Here I am 16 years old, hips propped on a bedpan, doctor swearing beneath his breath because the 5 month old placenta that had been pulsing life into my kicking and hiccupping infant won’t let go its hold even as the precious life it fed and i loved lies dying in the next room.

 

Here I am 17 years old, compassionately drugged by the doctor, as another 5 month old child exits my womb. But I can’t understand why they can’t hear me screaming ‘NO! NO! NO!’ until one of them wakes me to show me the perfect and dead little girl.

 

Here I am 20 years old, the child down the hall given a 1 in 500,000 chance of survival, born too early, lungs unprepared, infected by me….

When I saw the movie, Color Purple, 10 years ago I’d only felt the pain of it, the trauma, the powerlessness, the brutality, the domination and abuse.  I don’t recall feeling at all the empowerment, reclamation, and victory that I experienced watching the musical version yesterday. Nor did I feel before the strong women who showed Celie the way to empowerment, I felt only her oppression.  I suspect I didn’t feel these things because I didn’t know these things in myself.

As I partook of both of these dramas this weekend, I was able to be a compassionate witness to the terrible youth of those two tender characters in all of their innocence and vulnerability. It was also easy to observe the ways in which their evolution as women had been stunted, as if some giant hand hit the pause button at the time of their traumas. I hadn’t been kind enough to behold myself through these eyes before now.

During the viewing of the film the first night, I had noticed those old voices of self-doubt rising in me, the ones who try to keep me small, saying ‘just be content with your life as it is’ , and ‘who do you think you are anyway?’, and ‘why do you have to be ‘special’’?  I do think there’s some truth in that self-punishing shadow-voice, some grain to be gleaned from its condemning chaff. For instance, it doesn’t really matter what I DO with my life perse, but is important ‘how’ I live it (with joy, peace, love, with presence, spirit and soul, and awareness of beauty). But I need not let that truth undermine my desire to share myself in some specific and meaningful way. I need not let it hold me back from reaching for something that will make my life bigger, not smaller.  There is room enough for both/and, both the all-is-well, cherish each moment and the something-more to which I am drawn.  For both spirit AND soul. They need not play tug-a-war with my life.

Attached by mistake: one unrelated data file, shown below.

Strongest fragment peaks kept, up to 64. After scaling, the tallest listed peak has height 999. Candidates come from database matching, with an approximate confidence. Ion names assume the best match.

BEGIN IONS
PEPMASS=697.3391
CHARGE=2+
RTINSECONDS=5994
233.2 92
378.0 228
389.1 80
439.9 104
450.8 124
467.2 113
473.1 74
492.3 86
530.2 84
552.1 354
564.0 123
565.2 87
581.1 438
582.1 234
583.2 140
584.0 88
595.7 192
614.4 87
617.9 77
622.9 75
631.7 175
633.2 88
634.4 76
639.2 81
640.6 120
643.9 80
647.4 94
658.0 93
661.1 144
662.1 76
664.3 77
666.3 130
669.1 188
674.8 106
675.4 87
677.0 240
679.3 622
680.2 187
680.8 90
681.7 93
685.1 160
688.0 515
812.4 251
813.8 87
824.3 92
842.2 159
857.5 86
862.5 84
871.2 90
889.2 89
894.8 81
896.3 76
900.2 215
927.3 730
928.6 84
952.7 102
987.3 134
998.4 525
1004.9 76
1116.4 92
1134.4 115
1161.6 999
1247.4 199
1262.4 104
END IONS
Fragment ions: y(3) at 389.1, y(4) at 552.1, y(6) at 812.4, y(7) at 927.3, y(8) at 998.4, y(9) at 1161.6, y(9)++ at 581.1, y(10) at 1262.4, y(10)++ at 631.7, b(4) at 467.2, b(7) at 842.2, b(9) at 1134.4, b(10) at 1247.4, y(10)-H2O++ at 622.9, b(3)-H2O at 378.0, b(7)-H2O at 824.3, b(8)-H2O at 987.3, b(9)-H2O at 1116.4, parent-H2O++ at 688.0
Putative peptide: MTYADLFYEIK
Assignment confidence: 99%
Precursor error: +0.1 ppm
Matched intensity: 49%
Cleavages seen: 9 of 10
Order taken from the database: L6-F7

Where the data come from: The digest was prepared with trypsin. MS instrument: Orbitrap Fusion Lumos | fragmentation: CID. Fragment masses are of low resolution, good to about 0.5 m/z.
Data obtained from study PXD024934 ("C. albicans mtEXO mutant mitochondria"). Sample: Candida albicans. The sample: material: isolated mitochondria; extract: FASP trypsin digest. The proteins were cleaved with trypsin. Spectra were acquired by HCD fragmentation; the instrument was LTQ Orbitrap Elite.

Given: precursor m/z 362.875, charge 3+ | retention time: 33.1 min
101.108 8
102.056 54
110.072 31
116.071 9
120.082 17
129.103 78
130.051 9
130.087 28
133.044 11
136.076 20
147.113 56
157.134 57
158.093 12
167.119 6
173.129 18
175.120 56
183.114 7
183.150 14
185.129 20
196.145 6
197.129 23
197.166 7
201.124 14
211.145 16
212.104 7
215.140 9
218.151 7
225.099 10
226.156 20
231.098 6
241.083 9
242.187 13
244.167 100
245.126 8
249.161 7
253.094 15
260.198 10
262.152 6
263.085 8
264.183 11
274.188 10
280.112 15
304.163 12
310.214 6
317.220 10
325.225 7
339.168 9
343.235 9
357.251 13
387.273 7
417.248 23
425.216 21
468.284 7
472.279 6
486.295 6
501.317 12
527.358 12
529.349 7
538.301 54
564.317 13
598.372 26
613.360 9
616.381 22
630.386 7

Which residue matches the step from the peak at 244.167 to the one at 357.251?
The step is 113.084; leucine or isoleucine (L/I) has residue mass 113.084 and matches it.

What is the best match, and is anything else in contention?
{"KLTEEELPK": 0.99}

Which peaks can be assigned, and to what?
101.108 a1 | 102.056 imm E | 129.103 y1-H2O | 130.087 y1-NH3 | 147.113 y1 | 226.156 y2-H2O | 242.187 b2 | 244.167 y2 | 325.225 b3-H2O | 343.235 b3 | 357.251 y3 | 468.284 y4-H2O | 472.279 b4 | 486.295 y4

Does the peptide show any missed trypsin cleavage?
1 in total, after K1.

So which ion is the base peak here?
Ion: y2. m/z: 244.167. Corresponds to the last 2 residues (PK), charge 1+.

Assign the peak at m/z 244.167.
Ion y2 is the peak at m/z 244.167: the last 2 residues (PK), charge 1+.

My soul ought to feel free to rise up and reveal her full beauty.

Now I see that there is something in keeping myself small that feels safe to the one in me who once tried to be big and was violated because of it. That teacher hit my life square in its growth spurt, just when I was coming into my power and my voice. I stopped singing that day.  My god, no wonder I just about broke when I attended that class reunion years ago, met up with those persons who knew me when I was 13, then again when my marriage broke up and the grief of that opened the vault to those losses long hidden.

All of those young me’s still live in me. Wise Woman of the Water took me down to visit them. I saw them clearly… it took only 48 hours of prayer in my body, of consuming only fluid with Her. Now, she can help me to gather them together, midwife them to life, and teach them to trust in their power, in their voice, in their courage.  In their Song. Remind them that they CAN carry something to term, can labor with confidence and grace, do have the strength to push this child to life.

There will always be broken places in me, scars and debris from that wreckage, but I need not label that wreckage as ugly.   Yet, another gift from the fast for me is this- I needn’t give to a feeling or an experience in me any label of badness that makes me experience suffering.  My hunger was hunger, something I could notice, something I could choose, or not, to tend to, to inform me – or not.  Likewise, I can choose to nurture. I need not give my herstory a word that makes of it suffering. I can take all of those me’s into my arms and love them with tenderness and wisdom and hope. I can see my life as beautiful.

Last week there was an earthquake in New Zealand that ravaged the city of Christchurch, while out on the water that same earthquake sheared “30 million tons of ice off Tasman glacier, forming  massive icebergs, including this beauty”.

May we all find these places in ourselves in the after-years of our own tragedies.

1 Comment (+add yours?)

  1. Traildancer
    Feb 28, 2011 @ 14:37:37

    Sing Vicki because your life resonates with grace and compassion…You have created such beauty from your brokenness. Thank you for the gift of sharing. You offer hope to those that are still learning to mother and nurture themselves with the arms of their own compassion.

    Like

    Reply